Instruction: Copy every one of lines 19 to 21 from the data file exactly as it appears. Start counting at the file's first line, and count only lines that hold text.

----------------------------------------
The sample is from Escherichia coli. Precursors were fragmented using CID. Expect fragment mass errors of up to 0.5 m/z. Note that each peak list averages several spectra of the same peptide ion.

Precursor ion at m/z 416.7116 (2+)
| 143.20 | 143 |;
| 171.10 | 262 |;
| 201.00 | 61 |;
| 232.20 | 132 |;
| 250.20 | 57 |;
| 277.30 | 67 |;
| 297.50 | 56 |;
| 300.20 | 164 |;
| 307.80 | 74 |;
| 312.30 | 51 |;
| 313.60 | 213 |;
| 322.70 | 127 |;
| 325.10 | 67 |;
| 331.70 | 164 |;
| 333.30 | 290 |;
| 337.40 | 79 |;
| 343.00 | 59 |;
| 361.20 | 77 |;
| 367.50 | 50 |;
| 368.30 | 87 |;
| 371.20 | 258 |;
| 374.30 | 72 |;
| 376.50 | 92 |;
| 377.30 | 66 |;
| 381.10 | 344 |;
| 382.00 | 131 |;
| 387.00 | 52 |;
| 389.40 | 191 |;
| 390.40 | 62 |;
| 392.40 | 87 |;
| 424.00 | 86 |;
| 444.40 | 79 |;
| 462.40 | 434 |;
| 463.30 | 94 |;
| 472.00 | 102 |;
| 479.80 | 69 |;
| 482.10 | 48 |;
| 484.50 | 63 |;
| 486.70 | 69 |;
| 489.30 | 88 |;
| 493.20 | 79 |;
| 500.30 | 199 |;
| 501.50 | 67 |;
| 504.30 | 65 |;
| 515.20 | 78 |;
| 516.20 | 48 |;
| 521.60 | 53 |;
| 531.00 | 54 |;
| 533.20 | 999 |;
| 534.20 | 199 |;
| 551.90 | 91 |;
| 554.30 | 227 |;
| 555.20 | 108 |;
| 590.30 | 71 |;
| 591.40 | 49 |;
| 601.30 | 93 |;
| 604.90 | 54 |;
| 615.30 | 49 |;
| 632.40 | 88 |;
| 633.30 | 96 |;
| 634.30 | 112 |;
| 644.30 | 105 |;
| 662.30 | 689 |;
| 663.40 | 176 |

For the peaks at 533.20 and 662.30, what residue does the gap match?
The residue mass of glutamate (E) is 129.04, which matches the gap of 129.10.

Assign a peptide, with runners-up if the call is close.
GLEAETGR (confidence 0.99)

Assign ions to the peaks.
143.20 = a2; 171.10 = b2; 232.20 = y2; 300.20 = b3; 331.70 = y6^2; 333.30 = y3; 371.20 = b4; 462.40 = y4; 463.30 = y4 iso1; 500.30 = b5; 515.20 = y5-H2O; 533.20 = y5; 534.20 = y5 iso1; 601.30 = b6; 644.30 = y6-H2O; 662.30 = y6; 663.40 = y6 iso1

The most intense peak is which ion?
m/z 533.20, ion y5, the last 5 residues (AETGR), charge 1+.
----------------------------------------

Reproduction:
| 343.00 | 59 |;
| 361.20 | 77 |;
| 367.50 | 50 |;